Drew gets a bad rap every year, but for 3 months of the season (June, August, and September) he’s among the top handful of outfielders in the American League.
I’m trying a new format to show a player’s season at a glance, using their ranking relative to their peers to reflect their performance visually. Squint and it looks somewhat like a bar chart. Look closer and you can see how they compared to specific players. Note also that I have the players grouped in tiers, each tier consisting of 14 players. Since there are 14 teams in the American League, a perfectly average team would theoretically have 1 player in the middle of each tier.
So what can we learn about John Lester’s season from this visual? First, he had a slow April and May. I recall everyone asking “what’s wrong with John Lester” in April, and while his performance was below his standards, he pitched like a poor #3 starter (look for him near the bottom of the 3rd tier) which isn’t THAT bad. In June, July and August he pitched like a true ace. He finished up September strong, at the bottom of the first tier of teams’ aces (or like a great #2 starter).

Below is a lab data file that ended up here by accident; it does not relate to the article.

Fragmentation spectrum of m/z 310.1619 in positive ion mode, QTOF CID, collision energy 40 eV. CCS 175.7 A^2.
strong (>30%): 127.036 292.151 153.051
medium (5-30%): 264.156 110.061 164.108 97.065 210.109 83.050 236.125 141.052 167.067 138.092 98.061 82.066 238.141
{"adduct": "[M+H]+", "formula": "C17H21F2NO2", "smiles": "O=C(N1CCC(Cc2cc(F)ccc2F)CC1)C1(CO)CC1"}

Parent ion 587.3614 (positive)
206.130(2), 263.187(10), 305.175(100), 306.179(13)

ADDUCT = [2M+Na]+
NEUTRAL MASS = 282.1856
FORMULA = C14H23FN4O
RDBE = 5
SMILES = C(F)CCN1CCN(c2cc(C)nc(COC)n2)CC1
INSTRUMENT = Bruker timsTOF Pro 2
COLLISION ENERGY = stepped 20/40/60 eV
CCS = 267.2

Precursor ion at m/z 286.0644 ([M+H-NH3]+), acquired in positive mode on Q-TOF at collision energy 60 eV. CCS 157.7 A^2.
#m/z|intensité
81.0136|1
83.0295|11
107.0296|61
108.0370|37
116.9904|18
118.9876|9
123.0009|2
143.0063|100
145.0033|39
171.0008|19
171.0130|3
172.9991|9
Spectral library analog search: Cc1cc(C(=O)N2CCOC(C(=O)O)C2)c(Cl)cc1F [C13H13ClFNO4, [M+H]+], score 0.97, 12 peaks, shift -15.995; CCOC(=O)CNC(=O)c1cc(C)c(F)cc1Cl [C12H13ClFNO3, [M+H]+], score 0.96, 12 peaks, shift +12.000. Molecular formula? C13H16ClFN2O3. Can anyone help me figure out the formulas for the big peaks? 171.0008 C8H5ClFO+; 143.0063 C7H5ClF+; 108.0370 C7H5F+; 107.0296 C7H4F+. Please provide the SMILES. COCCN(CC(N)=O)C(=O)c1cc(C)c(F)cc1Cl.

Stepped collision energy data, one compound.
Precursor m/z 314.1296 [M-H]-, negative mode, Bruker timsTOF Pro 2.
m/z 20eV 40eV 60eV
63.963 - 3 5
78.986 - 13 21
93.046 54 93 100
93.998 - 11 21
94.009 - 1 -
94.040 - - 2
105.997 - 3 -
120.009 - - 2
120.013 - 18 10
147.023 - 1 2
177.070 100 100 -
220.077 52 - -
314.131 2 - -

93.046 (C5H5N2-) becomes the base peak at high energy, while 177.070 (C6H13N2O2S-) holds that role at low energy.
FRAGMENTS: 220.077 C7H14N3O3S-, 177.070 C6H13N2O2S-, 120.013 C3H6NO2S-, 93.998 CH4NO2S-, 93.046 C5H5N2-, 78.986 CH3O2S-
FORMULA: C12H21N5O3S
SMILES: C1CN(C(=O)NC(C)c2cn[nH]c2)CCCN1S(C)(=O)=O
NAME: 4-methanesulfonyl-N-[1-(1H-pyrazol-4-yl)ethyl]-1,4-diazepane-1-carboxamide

I think Josh Beckett is overrrated (at least during the regular season). He’s viewed as a prototypical #1, but he pitched like a true ace for only 2 months (May and June). He pitched like a #2 in July and September, a #3 in August, and a #4 in April. Average that out over the season and he was a poor #2 starter or a very good #3 starter.
I’ve always been fascinated with the visual communication of information. And what better a medium for this than the sport of baseball? After years of experimenting with ways to reveal truths within the game, I’m going to start sharing these with a broader audience. Whether you’re a baseball fan or just into infographics, I hope you enjoy! Kevin Dame